The Ukrainian Surname’s Origin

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Ukrainian surnames have different morphology and origins. In Rus (9–13th centuries) people used only nicknames that we know from the names of princes, which they didn’t give to their children. For example, Yaroslav the Wise and Volodymyr the Great. Only in the 14–17th century did last names (прі́звища) appear in official documents. At first, surnames were used by the upper class, nobles, and wealthy landowners.

In the 15–16th century, with the development of city life, last names were essential for maintaining trade records.

In 1632, Orthodox Metropolitan Petro Mohyla ordered priests to include family names in all records of birth, marriage, and death.

There are four types of Ukrainian surnames:

1. formed from first names;

2. based on places, residence or ethnic origin;

2. based on occupation or profession;

3. surnames based on an individual’s physical or psychological characteristics.

  1. Patronymic and matronymic surnames

Usually, they were derived from the father’s name, but sometimes from the mother’s. The name could also come from grandparents or other members of the family.

The surnames with the suffix –yshyn have a matronymic form: Romanykha (Roman’s wife) – their child’s name – Romanyshyn, Vasylykha (Vasyl’s wife) – their child’s name – Vasylyshyn.

The first name Ivan (Іван) – his children’s names: Ivaniv, Ivankiv, Ivasiv, Ivashko, Ivaniuk, Janiv, Jankiv, and Jantsur.

Andrii (Андрій) – Andriiash, Andriiets, Andrushkiv, and Andrukhovych.

Stepan (Степан) – Stefanyk, Stepaniuk, Stepanyshyn, and Stefanyshyn.

Hryhorii (Григорій) – Hryhorchyk, Hryhorenko, Hryniuk, Hryshyn.

Roman (Роман) – Romanenko, Romanchuk, Romanuk, Romaniv, Romanyshyn.

2. Toponymic and ethnic surnames

These surnames are based on a place or ethnic group a person belongs to.

From the name of an ancestral estate: Khmelnytskyi, Sheptytskyi, Ostrozkyi.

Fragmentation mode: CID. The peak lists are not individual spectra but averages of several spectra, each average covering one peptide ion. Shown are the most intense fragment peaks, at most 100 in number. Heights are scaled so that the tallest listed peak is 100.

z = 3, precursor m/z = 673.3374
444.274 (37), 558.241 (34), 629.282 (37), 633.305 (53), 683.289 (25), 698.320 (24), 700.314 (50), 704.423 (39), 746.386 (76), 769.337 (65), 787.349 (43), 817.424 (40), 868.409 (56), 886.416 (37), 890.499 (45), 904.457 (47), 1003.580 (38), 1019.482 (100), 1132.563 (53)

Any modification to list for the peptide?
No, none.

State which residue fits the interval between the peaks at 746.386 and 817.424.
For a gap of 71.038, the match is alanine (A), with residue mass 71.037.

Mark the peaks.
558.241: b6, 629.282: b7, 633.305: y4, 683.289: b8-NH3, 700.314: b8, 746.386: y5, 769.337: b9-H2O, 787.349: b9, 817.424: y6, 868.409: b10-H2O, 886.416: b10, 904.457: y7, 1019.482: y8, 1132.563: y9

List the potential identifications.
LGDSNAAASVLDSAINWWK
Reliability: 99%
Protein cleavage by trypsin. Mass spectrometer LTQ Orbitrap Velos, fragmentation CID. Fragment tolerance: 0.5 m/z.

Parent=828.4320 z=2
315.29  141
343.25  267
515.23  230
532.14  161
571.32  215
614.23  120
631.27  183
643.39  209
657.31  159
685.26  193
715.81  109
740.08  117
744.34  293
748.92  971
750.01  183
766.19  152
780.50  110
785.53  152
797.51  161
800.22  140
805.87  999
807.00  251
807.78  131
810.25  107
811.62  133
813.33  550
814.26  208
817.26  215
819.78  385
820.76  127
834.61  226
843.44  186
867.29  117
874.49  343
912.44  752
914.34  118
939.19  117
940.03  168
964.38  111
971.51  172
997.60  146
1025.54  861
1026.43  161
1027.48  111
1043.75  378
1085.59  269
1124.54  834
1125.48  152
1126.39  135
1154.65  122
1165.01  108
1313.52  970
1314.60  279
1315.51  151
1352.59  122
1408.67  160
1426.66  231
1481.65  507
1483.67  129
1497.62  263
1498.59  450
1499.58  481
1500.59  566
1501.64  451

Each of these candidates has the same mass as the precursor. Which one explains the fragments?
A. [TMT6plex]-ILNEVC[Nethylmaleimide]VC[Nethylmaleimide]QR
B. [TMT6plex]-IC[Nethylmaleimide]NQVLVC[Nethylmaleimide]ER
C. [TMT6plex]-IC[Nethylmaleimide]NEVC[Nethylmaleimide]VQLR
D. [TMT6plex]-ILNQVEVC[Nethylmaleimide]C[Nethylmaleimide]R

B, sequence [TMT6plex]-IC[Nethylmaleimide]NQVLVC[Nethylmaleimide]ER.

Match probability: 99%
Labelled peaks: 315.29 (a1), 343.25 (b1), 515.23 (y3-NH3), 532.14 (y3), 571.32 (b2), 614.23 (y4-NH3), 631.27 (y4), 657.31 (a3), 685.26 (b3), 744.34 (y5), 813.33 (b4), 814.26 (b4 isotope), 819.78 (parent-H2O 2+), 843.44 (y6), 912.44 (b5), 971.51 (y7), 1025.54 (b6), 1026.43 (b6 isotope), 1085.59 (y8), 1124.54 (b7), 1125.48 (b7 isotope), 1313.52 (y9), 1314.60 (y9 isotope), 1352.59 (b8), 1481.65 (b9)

The names might be based on a town, village, city or region:

Vinnytskyi (from Vinnytsia), Sumskyi (from Sumy), Halytsky (from the town of Halych).

The specific living place:

Zaozernyi (lived past the lake), Haiovyi (lived near hai (grove), Piddubnyi (lived under (beside) the oak tree), Pidhirnyi (lived beside the mountain or hill).

Names that show ethnic or national origins:

Volokh, Voloshchuk, Voloshenko, Voloshyn – comes from the name of the ethnic group vlachs (or wallachians);

Lytvyn, Lytvynenko, Lytvyniuk, Lytvynchuk – a person from Lytva (Lithuania);

Mazur, Mazurets, Mazurenko, Mazurchuk – a person from Mazuria (region in Poland);

Tataryn, Tatarenko, Tatarchuk, Tatarchenko – a person from a Turkic ethnic group.

3. Profession–based surnames

Bondar (Bodnar, Bondaruk) – a barrel maker, cooper;

Honchar (Honcharenko, Honcharuk) – a potter, ceramist;

Kravets (Kravchenko, Kravchuk) – a tailor;

Oliinyk – a vegetable oil-manufacturer;

Ponomarenko (Ponomarchuk) – a church servant, who tolls, sings, and helps during services;

Chumak (Chumachenko) – a salt-trader;

Skrynnyk (Skrynchenko, Skrynchuk) – a chests maker;

Shevchenko, Shvets – a shoemaker, cobbler.

4. Surnames based on personal characteristics and appearance

Kryvonis (Kryvonosenko) – a crooked nose;

Bilyi (Bilyk) – a light complexion person;

Dziuba (Dzioba) – a beak-nose;

Harkavyi (Harkavenko) – a person who doesn’t pronounce “p” and “л”;

Kuts (Kutsyi, Kutsenko, Kutsyk) – a short person.

5. Cossack surnames

Cossack names derive from military occupations or might be based on personal characteristics. The last name usually consists of a second person–singular–addressed imperative verb or an adjective coupled with a noun, which can often be comical.

Chornovil – black ox;

Dobroshtan – good pants;

Holodryga – nude twitch;

Hryzydub – munch the oak (2nd pers. imp.);

Krivoshapka – crooked headwear;

Lomachenko – break + suffix –chenko;

Navarykasha – boil the porridge (2nd pers. imp.)

Nebaba – not a woman;

Nepyipyvo – do not drink beer (2nd pers. imp.);

Perebiinis – break the nose (2nd pers. imp.);

Pidkuimuha – horseshoe the fly (2nd pers. imp.);

Salohub – salo lips;

Ubyivovk – kill the wolf (2nd pers. imp.);

Vernydub – twist the oak (2nd pers. imp.).

Now you know the origin of Ukrainian surnames. What is your favourite Ukrainian surname?Next week we will tell you about the most popular surnames and common endings and suffixes. So stay turned!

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